The same moon rocks — which were originally presented to Nina Ivanovna Koroleva, the widow of Sergei Korolev, the “Chief Designer” of the Soviet space program — were sold by Sotheby’s in December 1993 for $442,500. With inflation, Thursday’s sale in New York City reflected an increase of about $87,500.
Sotheby’s is holding a Space Exploration auction in New York today. The space collectibles and memorabilia items on sale include actual material obtained from the Moon’s surface:
The top lot in the sale was originally sold in the 1993 Russian Space History Sale here at Sotheby’s – a sample of lunar rocks returned to Earth by the Russian Luna-16 unmanned mission. It was the first time a piece of another world had ever been offered for sale to the public. It remains to this day, the only known legal sale of moon rocks to have ever occurred. We look forward to once again offering this tremendously rare and historic artifact to the public.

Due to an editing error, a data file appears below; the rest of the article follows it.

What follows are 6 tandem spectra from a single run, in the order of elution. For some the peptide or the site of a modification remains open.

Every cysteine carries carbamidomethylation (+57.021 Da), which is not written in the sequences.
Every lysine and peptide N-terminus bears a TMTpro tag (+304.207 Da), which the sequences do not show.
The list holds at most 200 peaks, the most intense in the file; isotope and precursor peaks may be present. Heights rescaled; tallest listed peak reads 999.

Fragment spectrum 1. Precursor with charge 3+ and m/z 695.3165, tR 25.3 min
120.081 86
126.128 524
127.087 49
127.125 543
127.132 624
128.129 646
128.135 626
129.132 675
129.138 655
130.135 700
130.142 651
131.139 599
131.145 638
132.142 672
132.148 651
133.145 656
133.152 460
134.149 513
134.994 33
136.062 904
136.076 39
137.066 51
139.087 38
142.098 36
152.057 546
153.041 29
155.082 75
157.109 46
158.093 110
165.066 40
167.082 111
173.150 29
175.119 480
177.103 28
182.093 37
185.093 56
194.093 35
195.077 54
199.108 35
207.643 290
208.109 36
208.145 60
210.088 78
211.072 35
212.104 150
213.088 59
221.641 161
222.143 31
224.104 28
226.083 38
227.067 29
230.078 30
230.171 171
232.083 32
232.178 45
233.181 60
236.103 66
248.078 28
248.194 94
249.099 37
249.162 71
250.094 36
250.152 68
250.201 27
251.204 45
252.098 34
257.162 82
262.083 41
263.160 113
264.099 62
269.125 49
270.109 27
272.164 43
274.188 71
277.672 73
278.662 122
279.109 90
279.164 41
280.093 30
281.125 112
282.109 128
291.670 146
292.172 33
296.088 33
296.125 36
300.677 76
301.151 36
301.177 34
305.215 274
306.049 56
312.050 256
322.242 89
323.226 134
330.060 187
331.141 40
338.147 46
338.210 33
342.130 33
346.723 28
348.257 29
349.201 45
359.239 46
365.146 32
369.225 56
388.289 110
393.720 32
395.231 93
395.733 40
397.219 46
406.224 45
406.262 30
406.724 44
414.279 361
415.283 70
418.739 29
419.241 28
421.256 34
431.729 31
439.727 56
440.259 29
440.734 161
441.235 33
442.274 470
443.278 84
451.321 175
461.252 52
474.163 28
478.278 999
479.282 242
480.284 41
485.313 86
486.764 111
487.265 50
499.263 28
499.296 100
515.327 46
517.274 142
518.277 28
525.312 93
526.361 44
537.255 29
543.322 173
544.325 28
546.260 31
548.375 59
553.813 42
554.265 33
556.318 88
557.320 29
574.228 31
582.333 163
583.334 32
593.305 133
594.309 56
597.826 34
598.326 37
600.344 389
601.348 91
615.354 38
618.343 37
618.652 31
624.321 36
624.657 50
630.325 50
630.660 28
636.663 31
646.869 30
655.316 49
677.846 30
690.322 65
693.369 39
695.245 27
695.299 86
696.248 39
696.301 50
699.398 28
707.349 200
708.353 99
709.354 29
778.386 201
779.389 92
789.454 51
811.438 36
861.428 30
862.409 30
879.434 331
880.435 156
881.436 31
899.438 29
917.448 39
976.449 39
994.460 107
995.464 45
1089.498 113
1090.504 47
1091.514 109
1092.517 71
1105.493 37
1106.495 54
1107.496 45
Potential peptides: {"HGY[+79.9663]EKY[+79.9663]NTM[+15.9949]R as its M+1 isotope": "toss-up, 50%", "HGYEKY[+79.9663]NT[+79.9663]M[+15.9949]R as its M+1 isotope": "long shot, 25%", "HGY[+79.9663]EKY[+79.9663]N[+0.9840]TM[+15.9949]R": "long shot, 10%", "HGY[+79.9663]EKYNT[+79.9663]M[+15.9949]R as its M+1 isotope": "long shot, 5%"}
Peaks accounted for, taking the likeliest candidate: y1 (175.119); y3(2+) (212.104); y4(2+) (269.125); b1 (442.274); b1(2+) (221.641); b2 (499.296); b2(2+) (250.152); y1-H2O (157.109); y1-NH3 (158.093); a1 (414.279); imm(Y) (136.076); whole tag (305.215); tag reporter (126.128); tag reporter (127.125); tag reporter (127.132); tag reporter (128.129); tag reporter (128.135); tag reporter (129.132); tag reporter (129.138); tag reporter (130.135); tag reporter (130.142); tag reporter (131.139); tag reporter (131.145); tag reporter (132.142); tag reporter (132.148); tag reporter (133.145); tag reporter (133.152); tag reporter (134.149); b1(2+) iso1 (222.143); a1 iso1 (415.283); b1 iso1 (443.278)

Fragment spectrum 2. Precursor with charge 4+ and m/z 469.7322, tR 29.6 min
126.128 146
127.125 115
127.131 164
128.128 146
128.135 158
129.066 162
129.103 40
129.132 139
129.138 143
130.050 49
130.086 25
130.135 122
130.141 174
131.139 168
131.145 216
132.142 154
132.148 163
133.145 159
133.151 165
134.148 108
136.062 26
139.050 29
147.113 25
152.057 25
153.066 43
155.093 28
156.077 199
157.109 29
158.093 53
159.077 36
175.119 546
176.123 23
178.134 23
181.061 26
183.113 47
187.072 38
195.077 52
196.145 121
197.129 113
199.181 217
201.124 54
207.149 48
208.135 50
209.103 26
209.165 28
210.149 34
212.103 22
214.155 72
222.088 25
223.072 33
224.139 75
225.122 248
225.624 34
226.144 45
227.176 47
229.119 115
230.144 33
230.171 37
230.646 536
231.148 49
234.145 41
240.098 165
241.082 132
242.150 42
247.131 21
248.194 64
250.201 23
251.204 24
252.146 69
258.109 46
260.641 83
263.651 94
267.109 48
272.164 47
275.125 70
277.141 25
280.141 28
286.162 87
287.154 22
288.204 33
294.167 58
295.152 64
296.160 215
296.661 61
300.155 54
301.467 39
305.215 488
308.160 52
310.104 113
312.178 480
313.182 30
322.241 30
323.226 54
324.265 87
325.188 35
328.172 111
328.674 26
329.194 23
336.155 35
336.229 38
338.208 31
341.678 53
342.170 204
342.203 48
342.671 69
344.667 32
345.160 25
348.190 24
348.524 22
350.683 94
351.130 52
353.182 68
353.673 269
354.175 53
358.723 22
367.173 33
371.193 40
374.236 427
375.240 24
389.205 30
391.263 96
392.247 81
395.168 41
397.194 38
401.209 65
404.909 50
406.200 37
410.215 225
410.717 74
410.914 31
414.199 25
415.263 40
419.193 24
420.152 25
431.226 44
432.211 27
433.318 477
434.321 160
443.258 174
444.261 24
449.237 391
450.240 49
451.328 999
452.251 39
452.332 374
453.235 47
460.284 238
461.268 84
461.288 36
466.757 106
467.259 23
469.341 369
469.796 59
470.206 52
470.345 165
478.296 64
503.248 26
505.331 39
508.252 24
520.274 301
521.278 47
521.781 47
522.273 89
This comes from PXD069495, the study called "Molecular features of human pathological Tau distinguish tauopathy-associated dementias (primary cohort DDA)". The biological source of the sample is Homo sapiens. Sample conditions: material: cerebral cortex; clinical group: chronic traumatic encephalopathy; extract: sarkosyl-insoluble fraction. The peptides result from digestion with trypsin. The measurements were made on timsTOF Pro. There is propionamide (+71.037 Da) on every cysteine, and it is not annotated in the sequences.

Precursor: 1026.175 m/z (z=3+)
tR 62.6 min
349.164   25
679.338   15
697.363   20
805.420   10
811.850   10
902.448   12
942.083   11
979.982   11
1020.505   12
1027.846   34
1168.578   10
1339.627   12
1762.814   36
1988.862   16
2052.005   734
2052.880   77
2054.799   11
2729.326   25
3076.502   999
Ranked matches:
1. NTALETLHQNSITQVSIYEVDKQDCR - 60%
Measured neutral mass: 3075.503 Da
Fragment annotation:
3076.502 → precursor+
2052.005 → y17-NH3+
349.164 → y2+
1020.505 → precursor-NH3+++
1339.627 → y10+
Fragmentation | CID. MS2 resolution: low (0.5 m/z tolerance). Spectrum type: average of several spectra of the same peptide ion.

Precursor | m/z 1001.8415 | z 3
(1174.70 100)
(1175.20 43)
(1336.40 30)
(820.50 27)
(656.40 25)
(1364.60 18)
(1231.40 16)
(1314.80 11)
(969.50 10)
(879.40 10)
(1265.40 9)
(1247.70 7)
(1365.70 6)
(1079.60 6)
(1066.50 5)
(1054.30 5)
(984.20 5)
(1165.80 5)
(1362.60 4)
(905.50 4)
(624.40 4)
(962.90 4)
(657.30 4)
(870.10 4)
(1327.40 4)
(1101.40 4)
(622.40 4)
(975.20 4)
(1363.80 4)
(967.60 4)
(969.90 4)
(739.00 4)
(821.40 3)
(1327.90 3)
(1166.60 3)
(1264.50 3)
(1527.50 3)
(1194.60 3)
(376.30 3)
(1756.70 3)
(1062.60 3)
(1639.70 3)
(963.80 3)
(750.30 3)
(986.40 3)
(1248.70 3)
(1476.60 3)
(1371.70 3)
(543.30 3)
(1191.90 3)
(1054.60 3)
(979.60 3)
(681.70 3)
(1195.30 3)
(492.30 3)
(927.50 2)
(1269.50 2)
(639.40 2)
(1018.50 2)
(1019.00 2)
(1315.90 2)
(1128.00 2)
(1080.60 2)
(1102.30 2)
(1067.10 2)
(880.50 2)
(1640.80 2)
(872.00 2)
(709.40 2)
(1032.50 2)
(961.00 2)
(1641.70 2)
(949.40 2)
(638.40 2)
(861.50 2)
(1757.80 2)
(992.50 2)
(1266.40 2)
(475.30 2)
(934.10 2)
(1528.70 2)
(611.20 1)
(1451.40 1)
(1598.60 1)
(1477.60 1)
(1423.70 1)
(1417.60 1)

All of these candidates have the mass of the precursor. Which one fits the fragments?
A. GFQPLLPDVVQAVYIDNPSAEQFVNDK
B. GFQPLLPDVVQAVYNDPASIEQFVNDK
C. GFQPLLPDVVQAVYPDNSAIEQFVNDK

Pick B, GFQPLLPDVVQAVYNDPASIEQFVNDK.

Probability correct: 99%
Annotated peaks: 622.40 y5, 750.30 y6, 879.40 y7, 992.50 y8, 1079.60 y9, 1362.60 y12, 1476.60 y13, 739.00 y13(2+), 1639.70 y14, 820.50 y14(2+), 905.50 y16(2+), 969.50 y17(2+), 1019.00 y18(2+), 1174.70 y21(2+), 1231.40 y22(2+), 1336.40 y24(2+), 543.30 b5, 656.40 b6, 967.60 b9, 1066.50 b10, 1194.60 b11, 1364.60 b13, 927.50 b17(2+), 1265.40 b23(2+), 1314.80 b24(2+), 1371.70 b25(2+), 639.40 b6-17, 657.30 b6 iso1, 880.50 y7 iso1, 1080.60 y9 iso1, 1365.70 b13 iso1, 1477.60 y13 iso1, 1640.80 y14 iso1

In addition there is
a wide variety of material from both the American & Soviet space programs — from lunar & space photography, original artwork by artists such as Chesley Bonestell and Alan Bean, flown mission artefacts and hardware, items from the personal collections of astronauts, autographed items, maps & charts, signed books, models, spacesuits, and much more, with material suited for both new and seasoned collectors.
Purdue University professor, David Spencer is leading an effort to send a CubeSat up for an attempted controlled solar sailing in Earth’s orbit. Solar sailing uses reflective sails to harness the momentum of sunlight for propulsion….
This project is sponsored by the citizen-funded Planetary Society, whose CEO is Bill Nye the Science Guy.
The CubeSat, LightSail 2, is one payload as part of the Air Force’s Space Test Program-2 (STP-2) mission that will launch on the SpaceX Falcon Heavy rocket in early 2019. Spencer’s research team will be tracking LightSail 2, receiving the signal from the spacecraft as well as commanding the spacecraft during operations, from the Space Flight Projects Lab at the Purdue Technology Center.https://engineering.purdue.edu/SFPL